Tinnitus — often referred to as constant ringing or buzzing in one’s ears — can actually manifest itself in many ways. The sounds people hear, or more accurately, perceive to hear, have also been identified as buzzing, hissing, whistling, swooshing and clicking. Some rare cases have reported people hearing music.

How many people have tinnitus?

The malady is more common than most people think. According to the Centers for Disease Control, nearly 15 percent of the general public, or about 50 million Americans, experience tinnitus in some form and degree. Almost half of those cases are chronic, with another 2 million cases characterized as extreme and debilitating.

What causes tinnitus?

According to the American Tinnitus Association, people can suffer from two types of tinnitus: objective and subjective. Subjective tinnitus occurs when an individual perceives to hear noises; the noises are actually inaudible to other people, including an audiologist. Subjective tinnitus is thought to be caused by auditory and neurological reactions to hearing loss, but scientists and researchers believe other catalysts can cause subjective tinnitus.

Objective tinnitus, on the other hand, occurs when an individual hears noises and sounds that are audible to others. These sounds come from internal functions of the body’s blood flow and musculo-skeletal movement. Objective tinnitus is quite rare, comprising less than 1 percent of all tinnitus cases.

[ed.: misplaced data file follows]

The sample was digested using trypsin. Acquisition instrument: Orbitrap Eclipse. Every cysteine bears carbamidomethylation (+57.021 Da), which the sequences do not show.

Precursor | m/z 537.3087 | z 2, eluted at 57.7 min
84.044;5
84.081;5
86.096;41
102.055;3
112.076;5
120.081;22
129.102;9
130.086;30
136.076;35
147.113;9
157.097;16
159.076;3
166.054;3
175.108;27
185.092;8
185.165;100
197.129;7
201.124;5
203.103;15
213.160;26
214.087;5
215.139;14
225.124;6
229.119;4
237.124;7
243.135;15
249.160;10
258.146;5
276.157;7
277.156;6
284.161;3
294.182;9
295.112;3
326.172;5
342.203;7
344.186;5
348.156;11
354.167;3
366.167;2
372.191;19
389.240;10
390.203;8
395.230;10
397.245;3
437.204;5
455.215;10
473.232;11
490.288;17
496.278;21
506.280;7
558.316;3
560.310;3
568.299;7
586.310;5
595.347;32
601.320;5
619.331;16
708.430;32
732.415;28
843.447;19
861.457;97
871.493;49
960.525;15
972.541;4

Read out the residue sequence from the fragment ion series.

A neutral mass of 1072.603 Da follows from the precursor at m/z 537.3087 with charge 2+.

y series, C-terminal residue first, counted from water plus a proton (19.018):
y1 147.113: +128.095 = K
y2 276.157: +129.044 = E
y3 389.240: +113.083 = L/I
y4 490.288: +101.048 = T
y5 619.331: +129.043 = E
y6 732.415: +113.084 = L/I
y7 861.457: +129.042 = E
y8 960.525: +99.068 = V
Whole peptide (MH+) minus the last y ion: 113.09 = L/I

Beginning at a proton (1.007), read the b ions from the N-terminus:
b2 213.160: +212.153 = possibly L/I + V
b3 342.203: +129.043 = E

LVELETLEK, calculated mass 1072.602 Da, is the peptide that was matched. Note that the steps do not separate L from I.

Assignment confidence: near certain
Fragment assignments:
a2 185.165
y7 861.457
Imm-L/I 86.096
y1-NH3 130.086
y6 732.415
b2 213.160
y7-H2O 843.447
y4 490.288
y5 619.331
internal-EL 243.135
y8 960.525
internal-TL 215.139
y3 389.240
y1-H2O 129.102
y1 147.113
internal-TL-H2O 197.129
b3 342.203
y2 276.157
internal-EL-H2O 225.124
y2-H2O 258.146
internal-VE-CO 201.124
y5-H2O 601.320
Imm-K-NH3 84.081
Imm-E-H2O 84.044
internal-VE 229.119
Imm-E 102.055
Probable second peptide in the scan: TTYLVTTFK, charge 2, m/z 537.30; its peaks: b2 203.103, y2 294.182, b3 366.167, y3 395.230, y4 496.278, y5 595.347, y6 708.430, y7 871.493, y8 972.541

How do you treat tinnitus?

Regardless of the type of tinnitus one may suffer from, because the malady isn’t well understood, there are no cures available. However, treatment options exist that can ease the burden and frustration of the constant noise.

One way to help establish an effective treatment regimen is to rule out any possible comorbid, or concurring, conditions that could be causing the tinnitus. Tinnitus is associated with a range of such conditions, including vestibular (relating to the inner ear), audiological issues and behavioral health problems.

Typically, hearing loss is the primary cause for tinnitus symptoms. The American Tinnitus Association states that 56 percent of all tinnitus patients report hearing loss, too. Additionally, some researchers believe that subjective tinnitus cannot exist without hearing loss.

What is Meniere’s Disease?

Meniere’s Disease, a disorder of the inner ear that usually affects hearing and balance, is also thought to create tinnitus symptoms. While Meniere’s Disease is fairly rare, occurring in about .02 percent of the American population, tinnitus symptoms are often reported along with the usual symptoms of Meniere’s Disease.

A third catalyst for tinnitus is hyperacusis, an abnormal, extreme sensitivity, even ordinary sounds at a normal volume.

Doctors also believe some behavioral and emotional issues can cause tinnitus, including misophonia, phonophobia, depression and anxiety. Whether the tinnitus is coming from fear of loud noises or as a result of chronic depression, it is important to understand how behaviors and emotions can result in tinnitus.